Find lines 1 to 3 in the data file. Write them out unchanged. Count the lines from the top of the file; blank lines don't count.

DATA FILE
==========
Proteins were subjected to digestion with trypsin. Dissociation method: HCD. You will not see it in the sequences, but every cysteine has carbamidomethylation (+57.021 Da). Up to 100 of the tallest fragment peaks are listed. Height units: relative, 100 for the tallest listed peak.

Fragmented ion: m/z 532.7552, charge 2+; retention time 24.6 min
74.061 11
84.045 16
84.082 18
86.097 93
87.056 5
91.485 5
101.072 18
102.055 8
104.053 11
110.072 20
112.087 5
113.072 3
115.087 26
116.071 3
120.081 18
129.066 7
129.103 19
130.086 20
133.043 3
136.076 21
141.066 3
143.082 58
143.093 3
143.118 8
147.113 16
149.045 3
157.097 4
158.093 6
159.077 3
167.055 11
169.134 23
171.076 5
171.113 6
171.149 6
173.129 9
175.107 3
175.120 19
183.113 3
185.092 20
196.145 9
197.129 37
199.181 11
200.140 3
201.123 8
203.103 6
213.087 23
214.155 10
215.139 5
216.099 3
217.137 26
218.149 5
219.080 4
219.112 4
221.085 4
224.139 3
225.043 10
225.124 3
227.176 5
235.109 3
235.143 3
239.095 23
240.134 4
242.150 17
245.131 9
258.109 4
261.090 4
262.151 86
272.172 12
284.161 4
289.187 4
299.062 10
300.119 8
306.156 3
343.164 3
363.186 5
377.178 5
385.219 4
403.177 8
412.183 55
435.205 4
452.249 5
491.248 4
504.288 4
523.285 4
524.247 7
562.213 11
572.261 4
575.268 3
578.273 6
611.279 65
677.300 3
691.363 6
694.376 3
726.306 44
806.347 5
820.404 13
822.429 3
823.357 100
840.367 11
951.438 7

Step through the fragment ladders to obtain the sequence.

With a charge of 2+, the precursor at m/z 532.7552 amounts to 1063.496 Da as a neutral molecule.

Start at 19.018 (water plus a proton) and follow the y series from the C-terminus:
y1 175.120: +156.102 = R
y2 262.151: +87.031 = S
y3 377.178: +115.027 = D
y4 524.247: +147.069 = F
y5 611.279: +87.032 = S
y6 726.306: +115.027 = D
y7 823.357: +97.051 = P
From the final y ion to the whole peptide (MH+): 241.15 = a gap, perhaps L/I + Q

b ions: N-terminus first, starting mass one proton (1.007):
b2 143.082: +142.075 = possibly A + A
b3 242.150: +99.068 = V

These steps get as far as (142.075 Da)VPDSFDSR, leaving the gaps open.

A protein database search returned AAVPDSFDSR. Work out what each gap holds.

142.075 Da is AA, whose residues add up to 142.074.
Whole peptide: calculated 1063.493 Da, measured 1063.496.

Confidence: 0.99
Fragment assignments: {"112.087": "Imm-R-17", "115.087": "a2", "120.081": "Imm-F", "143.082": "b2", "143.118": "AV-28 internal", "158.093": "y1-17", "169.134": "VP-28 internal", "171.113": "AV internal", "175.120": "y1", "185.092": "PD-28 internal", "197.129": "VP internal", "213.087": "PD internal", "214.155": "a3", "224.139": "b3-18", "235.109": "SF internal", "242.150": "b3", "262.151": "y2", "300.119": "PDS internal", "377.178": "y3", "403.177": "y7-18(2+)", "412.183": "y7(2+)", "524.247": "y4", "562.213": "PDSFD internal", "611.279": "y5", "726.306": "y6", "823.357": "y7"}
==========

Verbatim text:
Proteins were subjected to digestion with trypsin. Dissociation method: HCD. You will not see it in the sequences, but every cysteine has carbamidomethylation (+57.021 Da). Up to 100 of the tallest fragment peaks are listed. Height units: relative, 100 for the tallest listed peak.

Fragmented ion: m/z 532.7552, charge 2+; retention time 24.6 min
74.061 11